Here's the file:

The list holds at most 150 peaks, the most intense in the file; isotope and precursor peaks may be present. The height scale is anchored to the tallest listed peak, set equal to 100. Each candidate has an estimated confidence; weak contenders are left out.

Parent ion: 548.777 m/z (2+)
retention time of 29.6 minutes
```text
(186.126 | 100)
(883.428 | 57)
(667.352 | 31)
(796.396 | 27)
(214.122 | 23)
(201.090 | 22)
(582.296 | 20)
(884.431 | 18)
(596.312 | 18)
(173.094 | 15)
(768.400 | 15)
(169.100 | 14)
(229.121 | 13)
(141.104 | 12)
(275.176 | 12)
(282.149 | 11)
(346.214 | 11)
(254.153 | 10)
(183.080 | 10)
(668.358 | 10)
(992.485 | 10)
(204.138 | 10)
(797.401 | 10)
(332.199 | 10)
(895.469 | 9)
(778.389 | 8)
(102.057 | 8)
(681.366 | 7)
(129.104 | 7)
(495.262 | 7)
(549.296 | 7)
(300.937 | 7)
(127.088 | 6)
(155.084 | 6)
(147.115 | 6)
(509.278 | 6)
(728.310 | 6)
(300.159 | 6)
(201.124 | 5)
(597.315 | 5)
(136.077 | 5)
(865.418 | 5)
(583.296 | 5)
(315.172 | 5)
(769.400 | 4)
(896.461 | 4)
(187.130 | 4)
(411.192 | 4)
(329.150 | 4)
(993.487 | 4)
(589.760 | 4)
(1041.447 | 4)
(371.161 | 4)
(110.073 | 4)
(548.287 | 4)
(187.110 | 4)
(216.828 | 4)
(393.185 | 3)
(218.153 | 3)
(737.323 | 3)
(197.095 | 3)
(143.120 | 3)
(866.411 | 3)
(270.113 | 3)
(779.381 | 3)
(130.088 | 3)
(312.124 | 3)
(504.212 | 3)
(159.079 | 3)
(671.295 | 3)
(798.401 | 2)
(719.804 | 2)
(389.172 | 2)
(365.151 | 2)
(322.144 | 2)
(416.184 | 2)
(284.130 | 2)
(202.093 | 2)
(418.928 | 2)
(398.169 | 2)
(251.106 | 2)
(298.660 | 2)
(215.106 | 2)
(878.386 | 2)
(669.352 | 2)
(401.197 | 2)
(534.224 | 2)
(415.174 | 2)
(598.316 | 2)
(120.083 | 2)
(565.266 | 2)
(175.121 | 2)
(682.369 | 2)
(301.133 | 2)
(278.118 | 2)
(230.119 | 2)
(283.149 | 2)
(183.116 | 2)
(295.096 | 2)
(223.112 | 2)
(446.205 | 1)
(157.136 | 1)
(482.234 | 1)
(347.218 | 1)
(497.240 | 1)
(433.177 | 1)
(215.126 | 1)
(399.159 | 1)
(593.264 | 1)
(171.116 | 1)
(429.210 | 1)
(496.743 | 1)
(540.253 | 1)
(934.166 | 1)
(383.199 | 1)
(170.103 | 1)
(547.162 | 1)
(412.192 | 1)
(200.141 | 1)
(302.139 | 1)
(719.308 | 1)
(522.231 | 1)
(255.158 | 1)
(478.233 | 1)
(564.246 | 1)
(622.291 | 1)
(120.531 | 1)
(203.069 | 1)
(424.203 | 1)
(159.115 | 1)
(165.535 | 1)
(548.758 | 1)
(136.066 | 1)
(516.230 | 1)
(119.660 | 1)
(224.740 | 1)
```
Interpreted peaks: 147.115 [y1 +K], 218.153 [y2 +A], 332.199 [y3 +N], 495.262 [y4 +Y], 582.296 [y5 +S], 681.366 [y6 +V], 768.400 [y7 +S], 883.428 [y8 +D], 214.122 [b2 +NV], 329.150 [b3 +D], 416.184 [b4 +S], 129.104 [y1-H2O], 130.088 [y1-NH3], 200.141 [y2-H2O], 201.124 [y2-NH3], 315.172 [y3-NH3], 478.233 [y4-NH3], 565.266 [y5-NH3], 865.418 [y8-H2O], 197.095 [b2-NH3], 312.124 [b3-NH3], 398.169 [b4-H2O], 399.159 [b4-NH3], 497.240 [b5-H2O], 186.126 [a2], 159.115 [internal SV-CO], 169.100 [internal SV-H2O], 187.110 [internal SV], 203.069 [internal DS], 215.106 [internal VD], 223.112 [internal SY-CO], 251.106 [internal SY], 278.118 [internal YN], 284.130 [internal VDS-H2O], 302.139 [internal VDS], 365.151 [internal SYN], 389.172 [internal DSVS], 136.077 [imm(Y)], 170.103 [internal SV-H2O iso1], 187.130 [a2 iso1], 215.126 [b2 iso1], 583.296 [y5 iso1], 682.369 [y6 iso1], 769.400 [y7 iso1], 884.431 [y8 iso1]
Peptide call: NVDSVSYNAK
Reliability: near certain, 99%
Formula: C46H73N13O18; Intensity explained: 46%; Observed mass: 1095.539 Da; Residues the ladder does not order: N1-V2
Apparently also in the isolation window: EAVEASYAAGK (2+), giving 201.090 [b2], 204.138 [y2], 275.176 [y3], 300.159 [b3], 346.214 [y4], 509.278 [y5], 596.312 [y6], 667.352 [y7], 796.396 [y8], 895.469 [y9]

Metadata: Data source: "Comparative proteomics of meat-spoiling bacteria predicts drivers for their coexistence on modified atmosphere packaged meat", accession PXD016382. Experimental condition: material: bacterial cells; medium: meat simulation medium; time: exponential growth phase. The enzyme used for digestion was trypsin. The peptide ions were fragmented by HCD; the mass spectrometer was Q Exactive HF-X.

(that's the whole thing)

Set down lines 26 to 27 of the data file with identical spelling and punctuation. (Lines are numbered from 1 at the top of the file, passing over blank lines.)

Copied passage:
(204.138 | 10)
(797.401 | 10)